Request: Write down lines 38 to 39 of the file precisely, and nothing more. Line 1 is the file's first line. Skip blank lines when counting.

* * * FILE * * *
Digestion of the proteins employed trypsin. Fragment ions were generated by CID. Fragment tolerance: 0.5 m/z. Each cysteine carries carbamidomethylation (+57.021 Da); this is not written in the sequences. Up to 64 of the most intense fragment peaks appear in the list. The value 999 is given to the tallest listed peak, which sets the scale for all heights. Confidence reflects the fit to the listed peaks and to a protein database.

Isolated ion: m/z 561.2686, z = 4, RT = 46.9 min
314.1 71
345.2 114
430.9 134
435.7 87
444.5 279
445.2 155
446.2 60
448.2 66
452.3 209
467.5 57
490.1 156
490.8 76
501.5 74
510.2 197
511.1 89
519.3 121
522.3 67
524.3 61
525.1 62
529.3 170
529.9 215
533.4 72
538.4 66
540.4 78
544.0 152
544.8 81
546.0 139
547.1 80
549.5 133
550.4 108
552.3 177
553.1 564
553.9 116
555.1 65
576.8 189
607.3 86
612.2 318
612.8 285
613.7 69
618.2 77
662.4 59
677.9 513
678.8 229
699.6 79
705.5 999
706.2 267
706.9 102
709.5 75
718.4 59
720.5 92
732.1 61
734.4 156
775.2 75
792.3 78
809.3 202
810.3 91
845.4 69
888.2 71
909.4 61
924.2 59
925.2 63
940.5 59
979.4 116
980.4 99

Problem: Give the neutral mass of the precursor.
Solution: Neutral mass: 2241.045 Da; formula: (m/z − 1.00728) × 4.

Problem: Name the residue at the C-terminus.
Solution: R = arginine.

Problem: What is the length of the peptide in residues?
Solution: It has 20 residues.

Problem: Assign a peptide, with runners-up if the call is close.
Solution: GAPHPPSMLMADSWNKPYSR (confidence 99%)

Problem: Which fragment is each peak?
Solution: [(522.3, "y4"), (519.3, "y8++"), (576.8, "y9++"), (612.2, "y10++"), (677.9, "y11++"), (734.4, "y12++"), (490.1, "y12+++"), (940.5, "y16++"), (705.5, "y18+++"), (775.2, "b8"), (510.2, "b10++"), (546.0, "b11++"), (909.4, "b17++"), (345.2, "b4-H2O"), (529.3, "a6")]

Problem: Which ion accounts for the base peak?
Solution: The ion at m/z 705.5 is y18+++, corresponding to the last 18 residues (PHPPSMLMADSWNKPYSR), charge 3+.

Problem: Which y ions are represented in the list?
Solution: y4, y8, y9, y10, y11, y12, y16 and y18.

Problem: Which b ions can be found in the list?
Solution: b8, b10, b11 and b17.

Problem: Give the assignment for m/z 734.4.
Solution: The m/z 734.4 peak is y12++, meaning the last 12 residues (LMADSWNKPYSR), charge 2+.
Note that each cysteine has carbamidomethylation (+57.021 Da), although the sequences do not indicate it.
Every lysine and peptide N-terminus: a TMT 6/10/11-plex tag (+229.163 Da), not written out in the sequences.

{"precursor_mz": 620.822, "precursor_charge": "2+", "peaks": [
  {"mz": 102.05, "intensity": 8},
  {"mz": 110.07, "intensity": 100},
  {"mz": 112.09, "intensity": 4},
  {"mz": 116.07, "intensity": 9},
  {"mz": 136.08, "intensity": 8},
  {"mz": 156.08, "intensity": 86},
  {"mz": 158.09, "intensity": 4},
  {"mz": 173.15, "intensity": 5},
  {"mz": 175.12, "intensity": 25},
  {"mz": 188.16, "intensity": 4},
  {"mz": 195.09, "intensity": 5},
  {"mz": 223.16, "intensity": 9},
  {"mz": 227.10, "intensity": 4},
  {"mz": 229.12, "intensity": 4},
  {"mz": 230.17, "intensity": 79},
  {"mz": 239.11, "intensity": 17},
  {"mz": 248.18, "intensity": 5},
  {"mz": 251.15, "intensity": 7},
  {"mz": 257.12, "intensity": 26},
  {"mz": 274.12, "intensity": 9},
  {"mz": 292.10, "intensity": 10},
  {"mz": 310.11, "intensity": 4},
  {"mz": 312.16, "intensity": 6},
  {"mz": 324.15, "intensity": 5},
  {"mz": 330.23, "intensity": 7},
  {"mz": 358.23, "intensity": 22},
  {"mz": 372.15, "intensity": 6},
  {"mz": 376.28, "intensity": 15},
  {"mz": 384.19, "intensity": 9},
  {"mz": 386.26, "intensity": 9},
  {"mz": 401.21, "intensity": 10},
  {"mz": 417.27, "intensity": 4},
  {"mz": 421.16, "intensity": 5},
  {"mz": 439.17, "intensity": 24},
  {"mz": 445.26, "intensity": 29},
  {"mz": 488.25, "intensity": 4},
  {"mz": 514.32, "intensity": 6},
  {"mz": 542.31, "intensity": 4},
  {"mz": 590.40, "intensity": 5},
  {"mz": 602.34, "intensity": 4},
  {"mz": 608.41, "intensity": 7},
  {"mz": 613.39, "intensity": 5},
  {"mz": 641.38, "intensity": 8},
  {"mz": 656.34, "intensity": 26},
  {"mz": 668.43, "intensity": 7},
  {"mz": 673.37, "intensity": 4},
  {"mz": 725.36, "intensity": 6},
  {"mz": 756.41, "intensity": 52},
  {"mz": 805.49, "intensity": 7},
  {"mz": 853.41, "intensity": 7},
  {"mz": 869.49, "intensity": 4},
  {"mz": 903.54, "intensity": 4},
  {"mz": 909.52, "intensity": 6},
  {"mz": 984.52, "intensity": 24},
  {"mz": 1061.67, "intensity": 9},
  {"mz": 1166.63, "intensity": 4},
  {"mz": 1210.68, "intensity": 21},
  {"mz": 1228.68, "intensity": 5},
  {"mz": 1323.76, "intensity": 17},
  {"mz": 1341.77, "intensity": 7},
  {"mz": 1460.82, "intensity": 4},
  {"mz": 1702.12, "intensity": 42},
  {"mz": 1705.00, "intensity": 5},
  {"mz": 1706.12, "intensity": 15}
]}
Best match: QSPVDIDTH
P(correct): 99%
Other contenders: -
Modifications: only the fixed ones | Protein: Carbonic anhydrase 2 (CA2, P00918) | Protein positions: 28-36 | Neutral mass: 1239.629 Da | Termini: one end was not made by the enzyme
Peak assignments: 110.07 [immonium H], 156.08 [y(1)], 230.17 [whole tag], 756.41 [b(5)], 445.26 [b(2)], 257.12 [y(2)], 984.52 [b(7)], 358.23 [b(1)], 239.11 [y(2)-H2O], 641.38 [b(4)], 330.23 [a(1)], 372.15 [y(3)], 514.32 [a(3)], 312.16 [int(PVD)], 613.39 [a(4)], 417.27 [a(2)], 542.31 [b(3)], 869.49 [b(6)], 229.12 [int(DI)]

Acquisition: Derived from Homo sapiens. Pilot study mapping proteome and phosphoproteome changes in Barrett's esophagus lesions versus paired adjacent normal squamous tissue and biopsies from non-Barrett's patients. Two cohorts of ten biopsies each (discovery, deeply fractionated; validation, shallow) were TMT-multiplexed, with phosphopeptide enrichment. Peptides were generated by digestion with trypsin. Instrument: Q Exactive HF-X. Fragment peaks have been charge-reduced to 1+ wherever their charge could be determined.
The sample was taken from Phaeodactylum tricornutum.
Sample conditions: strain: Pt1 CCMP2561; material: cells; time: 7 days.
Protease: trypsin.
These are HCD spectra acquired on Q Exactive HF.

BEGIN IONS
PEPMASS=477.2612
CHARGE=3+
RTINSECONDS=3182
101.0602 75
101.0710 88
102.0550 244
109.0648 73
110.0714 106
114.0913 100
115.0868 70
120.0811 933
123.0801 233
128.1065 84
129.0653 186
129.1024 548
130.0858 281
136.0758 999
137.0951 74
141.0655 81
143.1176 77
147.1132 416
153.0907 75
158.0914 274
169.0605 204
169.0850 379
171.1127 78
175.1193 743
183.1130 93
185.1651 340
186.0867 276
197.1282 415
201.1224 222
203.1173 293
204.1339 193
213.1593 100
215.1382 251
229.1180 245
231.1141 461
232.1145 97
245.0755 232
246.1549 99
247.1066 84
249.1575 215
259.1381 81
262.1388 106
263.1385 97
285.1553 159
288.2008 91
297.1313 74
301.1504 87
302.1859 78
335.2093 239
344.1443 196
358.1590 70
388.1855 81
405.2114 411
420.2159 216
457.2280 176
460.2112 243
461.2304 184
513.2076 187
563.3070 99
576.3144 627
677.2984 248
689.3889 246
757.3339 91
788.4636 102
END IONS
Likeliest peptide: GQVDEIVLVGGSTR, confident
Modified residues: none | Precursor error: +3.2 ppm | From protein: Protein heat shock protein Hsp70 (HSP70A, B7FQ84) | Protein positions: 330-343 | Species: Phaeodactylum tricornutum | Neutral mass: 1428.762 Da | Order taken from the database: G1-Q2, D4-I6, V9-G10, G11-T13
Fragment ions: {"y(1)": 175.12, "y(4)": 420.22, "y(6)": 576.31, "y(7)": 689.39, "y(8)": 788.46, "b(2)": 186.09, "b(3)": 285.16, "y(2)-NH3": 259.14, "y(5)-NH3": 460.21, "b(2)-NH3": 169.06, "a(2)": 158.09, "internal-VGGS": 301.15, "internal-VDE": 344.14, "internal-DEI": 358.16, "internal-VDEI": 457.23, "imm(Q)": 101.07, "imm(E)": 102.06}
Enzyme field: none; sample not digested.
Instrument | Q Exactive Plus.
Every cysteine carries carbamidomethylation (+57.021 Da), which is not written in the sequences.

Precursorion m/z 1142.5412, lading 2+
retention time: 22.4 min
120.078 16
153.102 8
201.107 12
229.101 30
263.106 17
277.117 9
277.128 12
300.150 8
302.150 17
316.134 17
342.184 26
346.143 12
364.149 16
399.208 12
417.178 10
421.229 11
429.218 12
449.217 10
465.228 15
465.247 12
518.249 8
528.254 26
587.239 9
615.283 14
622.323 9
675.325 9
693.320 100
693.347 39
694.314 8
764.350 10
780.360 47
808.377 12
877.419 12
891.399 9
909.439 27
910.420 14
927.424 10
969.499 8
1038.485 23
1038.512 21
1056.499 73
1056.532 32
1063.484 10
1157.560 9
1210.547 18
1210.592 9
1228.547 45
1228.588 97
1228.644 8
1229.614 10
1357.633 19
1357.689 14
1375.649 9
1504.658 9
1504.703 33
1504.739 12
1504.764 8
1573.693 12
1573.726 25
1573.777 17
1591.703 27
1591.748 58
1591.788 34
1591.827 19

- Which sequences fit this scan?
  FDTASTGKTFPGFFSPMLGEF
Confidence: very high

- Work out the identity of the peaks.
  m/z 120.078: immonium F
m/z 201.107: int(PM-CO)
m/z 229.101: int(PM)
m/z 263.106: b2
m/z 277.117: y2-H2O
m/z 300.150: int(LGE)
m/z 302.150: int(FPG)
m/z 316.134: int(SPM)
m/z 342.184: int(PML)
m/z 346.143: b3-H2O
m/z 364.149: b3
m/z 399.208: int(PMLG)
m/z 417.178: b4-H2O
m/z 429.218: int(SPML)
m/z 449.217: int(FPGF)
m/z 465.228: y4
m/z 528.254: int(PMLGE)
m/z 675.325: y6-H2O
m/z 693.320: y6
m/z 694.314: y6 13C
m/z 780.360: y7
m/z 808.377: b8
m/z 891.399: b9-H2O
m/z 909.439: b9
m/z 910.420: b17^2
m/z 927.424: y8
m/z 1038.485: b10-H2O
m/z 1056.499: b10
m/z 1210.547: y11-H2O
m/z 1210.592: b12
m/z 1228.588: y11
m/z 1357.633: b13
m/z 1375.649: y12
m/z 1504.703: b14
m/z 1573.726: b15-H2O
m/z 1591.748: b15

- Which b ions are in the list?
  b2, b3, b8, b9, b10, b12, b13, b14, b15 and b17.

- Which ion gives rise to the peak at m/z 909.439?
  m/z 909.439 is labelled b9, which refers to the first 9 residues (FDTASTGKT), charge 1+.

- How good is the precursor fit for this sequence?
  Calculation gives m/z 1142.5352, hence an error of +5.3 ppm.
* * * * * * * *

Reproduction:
607.3 86
612.2 318